Several factors determine your credit score, but salary and income are not among them. However, if you suddenly lose your job or other income sources, your score may suffer indirectly, as we’ll explain below. But first, let’s discuss how you get a credit score.
The Credit Score Story
FICO, the dominant player, created the first consumer credit scoring system in 1989. Others joined in, including the second-largest system, VantageScore. About 85% of consumer creditors use FICO, which has a scoring range of 300 (worst) to 850 (best).
The three major credit bureaus, Equifax, Experian, and TransUnion, collect monthly data from lenders, credit card companies, and other information suppliers regarding consumers’ use of credit and payment activity.
The bureaus record, tabulate, and disseminate the results through several products, including credit reports (which provide a 10-year history of your use of credit) and credit scores. Therefore, you have three reports and scores, one from each credit bureau. Slight differences among the three scores stem from differences in each bureau’s data collection and calculation methods. The average US credit score in 2022 is 716, a five-point jump over the past two years.
How Your FICO Score Is Tabulated
The FICO system uses five factors to calculate your credit score:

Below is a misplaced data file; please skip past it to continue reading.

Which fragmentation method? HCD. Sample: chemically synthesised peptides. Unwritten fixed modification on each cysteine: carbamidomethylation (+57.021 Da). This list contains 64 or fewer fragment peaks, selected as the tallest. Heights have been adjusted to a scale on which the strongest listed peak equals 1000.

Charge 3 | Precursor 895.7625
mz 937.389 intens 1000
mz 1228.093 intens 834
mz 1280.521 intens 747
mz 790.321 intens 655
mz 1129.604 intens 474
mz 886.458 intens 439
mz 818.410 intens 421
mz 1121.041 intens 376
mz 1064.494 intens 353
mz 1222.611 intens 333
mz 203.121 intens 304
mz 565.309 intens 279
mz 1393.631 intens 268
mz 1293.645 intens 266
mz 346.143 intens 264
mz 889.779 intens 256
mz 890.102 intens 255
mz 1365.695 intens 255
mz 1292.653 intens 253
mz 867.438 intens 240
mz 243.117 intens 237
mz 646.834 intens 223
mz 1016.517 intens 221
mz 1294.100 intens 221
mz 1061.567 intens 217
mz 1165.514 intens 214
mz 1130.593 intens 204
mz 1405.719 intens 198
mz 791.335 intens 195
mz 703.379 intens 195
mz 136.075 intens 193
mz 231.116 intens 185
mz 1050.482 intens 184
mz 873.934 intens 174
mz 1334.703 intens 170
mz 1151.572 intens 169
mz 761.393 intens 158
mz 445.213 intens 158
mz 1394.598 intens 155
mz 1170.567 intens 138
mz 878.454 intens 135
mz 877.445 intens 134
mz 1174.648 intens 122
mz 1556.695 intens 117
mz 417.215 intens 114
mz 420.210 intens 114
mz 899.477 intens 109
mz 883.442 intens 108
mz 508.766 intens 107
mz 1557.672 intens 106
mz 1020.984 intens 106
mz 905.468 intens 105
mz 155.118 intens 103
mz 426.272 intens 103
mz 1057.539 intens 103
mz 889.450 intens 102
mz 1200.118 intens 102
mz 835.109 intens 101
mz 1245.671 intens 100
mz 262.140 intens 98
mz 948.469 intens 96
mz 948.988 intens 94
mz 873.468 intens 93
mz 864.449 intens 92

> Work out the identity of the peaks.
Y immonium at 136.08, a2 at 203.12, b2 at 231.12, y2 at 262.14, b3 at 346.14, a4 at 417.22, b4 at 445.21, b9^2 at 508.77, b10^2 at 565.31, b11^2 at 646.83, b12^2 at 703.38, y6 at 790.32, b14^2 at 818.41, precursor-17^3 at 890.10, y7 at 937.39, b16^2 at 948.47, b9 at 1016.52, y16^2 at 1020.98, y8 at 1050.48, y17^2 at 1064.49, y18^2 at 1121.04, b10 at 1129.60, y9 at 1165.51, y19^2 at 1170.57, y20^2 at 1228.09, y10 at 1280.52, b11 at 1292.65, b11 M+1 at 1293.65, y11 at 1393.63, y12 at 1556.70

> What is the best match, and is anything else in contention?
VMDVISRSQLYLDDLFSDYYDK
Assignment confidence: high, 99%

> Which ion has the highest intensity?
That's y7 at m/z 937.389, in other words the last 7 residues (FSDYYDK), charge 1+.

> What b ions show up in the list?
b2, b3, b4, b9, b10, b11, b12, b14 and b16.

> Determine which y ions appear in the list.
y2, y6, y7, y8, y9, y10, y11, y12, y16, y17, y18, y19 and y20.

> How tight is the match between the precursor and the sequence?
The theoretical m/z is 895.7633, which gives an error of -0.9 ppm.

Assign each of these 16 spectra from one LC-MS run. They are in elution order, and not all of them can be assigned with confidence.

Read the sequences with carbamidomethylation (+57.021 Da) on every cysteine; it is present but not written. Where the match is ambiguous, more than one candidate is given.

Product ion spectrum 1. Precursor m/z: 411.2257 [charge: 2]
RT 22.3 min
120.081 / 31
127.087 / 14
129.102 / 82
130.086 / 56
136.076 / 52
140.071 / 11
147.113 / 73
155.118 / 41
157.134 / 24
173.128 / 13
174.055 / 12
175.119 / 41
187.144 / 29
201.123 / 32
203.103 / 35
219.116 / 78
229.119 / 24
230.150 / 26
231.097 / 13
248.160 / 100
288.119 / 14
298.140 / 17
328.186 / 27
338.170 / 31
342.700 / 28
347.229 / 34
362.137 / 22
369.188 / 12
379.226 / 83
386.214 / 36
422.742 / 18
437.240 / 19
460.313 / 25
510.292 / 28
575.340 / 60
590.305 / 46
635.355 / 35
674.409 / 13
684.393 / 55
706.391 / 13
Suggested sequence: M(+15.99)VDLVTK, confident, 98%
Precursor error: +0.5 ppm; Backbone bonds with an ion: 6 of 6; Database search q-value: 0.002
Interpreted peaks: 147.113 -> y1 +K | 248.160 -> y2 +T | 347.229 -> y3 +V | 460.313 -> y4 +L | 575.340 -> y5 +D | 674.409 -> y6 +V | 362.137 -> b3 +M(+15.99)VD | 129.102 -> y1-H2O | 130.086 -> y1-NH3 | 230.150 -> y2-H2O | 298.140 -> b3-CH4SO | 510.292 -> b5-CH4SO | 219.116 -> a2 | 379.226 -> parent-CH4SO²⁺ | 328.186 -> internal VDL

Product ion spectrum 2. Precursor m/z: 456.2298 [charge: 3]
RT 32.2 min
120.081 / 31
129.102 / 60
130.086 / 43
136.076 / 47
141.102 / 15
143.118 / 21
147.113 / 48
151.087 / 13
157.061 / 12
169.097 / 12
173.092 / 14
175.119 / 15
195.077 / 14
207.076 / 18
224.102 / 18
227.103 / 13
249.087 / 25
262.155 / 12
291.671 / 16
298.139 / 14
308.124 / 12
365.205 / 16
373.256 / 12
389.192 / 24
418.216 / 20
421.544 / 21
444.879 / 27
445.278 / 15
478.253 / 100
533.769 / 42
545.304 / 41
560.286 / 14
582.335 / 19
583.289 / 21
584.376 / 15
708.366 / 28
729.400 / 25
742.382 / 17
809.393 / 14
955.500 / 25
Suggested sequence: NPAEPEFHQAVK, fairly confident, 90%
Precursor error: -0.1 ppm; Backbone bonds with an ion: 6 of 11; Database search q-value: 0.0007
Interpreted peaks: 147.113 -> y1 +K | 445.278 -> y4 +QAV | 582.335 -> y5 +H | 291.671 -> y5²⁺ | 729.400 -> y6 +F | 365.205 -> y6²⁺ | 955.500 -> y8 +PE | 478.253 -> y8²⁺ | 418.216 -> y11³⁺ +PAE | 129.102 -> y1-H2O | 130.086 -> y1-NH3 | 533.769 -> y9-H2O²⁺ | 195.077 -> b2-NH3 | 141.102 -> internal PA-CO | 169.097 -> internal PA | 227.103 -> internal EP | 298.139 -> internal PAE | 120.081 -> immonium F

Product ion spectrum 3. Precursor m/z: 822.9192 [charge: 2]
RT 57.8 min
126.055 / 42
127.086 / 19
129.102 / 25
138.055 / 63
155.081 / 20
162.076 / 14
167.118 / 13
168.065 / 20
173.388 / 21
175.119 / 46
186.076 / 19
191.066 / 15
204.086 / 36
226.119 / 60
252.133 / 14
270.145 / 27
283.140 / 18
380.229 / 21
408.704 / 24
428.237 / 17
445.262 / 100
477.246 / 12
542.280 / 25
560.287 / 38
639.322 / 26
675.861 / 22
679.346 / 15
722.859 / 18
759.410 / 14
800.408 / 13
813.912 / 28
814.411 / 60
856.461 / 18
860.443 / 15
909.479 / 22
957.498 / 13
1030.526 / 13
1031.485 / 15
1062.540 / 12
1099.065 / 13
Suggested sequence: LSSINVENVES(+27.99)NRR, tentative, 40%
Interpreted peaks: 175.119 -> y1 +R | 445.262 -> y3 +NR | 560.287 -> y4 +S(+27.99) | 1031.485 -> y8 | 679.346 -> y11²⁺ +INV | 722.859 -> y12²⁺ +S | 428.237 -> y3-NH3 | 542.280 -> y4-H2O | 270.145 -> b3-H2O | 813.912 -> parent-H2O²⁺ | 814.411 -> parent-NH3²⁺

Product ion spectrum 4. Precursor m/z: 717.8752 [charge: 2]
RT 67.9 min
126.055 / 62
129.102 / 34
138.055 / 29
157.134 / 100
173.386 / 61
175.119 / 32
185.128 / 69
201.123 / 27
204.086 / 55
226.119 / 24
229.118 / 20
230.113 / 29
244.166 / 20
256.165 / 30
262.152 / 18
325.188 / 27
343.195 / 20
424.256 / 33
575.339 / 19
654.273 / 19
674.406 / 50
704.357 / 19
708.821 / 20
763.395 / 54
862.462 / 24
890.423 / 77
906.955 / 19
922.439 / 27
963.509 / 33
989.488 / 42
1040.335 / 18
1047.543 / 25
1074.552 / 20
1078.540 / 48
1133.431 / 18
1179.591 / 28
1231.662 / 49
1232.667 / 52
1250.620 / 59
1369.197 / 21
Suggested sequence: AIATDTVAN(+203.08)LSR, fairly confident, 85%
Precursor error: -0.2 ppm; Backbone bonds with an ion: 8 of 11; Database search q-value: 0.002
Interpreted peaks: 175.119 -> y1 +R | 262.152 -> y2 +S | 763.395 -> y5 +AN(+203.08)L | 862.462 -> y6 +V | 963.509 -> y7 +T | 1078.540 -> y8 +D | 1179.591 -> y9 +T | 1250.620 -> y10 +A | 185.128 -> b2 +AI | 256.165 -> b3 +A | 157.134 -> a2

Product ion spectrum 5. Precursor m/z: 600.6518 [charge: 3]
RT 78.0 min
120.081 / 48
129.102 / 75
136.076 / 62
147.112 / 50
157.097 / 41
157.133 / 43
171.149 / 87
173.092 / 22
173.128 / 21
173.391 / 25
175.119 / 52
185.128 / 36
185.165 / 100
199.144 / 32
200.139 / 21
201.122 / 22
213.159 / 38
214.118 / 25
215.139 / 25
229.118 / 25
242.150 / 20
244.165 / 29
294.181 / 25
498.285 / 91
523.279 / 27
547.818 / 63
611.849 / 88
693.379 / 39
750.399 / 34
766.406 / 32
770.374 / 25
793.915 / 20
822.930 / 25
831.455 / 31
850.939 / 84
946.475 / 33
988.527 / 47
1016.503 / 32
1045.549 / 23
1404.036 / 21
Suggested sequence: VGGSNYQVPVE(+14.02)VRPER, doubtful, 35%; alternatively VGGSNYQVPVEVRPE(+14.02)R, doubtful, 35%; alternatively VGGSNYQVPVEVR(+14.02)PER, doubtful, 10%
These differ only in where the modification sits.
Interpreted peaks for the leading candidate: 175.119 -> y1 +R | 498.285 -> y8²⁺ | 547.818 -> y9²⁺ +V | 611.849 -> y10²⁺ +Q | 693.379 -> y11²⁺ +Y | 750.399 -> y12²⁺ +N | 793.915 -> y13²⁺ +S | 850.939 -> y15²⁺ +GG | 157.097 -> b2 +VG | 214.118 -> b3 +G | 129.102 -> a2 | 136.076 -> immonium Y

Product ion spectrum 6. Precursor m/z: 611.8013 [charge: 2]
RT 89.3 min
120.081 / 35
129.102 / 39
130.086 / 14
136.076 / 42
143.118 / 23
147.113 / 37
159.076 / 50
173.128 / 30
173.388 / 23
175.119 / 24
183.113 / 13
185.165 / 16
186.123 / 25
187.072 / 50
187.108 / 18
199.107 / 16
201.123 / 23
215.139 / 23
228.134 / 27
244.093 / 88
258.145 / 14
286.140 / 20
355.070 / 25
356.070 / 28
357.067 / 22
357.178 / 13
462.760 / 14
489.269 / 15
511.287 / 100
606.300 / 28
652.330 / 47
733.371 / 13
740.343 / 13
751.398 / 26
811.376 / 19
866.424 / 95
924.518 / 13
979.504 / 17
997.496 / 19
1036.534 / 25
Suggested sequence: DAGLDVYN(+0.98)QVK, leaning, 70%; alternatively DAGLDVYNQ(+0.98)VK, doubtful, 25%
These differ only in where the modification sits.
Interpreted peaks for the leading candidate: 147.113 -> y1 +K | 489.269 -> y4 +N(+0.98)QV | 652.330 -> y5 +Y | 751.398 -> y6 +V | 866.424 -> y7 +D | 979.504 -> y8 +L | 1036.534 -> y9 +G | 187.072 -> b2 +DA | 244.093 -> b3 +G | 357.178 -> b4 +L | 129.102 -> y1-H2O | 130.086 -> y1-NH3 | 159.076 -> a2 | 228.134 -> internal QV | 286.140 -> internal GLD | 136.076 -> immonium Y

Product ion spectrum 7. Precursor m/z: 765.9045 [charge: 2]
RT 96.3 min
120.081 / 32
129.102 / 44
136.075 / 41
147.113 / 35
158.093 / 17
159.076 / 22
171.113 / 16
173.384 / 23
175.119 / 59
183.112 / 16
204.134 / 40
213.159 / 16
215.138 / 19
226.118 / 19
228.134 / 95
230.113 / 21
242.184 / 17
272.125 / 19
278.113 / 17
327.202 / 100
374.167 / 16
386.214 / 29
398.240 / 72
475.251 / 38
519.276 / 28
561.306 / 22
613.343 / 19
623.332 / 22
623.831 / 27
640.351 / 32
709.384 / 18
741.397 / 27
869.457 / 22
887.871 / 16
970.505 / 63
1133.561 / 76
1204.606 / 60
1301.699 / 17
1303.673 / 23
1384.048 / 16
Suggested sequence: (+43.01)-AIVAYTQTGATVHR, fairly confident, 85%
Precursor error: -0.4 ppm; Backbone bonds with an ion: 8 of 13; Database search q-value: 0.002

- Bill Payment History (35% of your FICO Score): Paying your bills on time is the most critical factor determining your credit score. Payments more than 30 days late are reported to the credit bureaus, which add the item to your credit reports, where it remains for seven years. Missed payments can drop your score by dozens of points. Even more damage occurs if you default on a debt, a bill collector is assigned to your account, your car is repossessed, your home goes into foreclosure, or you go bankrupt. Paying on time helps to support a good credit score.
- Credit Card Debt (30%): FICO measures your debt by calculating your credit utilization ratio (CUR), which is the amount you owe on your credit cards divided by your total credit card spending limits. CURs above 30% hurt your credit score, so you must pay down high debt balances to improve your credit.
- Length of Credit History (15%): FICO rewards you for managing debt successfully over the long term. It’s best to keep old credit card accounts open, so you don’t shorten your average account age.
- New Account Applications (10%): Whenever you apply for a new loan or credit card, the creditor will likely perform “hard” credit inquiries to get your latest credit reports and scores. Only you can authorize hard credit inquiries — all others are “soft.” Each hard inquiry reduces your score by a few points.
- Credit Mix (10%): You get a small benefit by having multiple types of credit and loans, such as credit cards, student loans, mortgages, personal loans, etc.
Income’s Indirect Impact
Although missing from the five FICO factors, income disruptions can hurt your score indirectly if you have trouble paying your bills and your debt levels rise. This is an excellent reason to put aside six months of expenses into an emergency fund, just in case you separate from your job.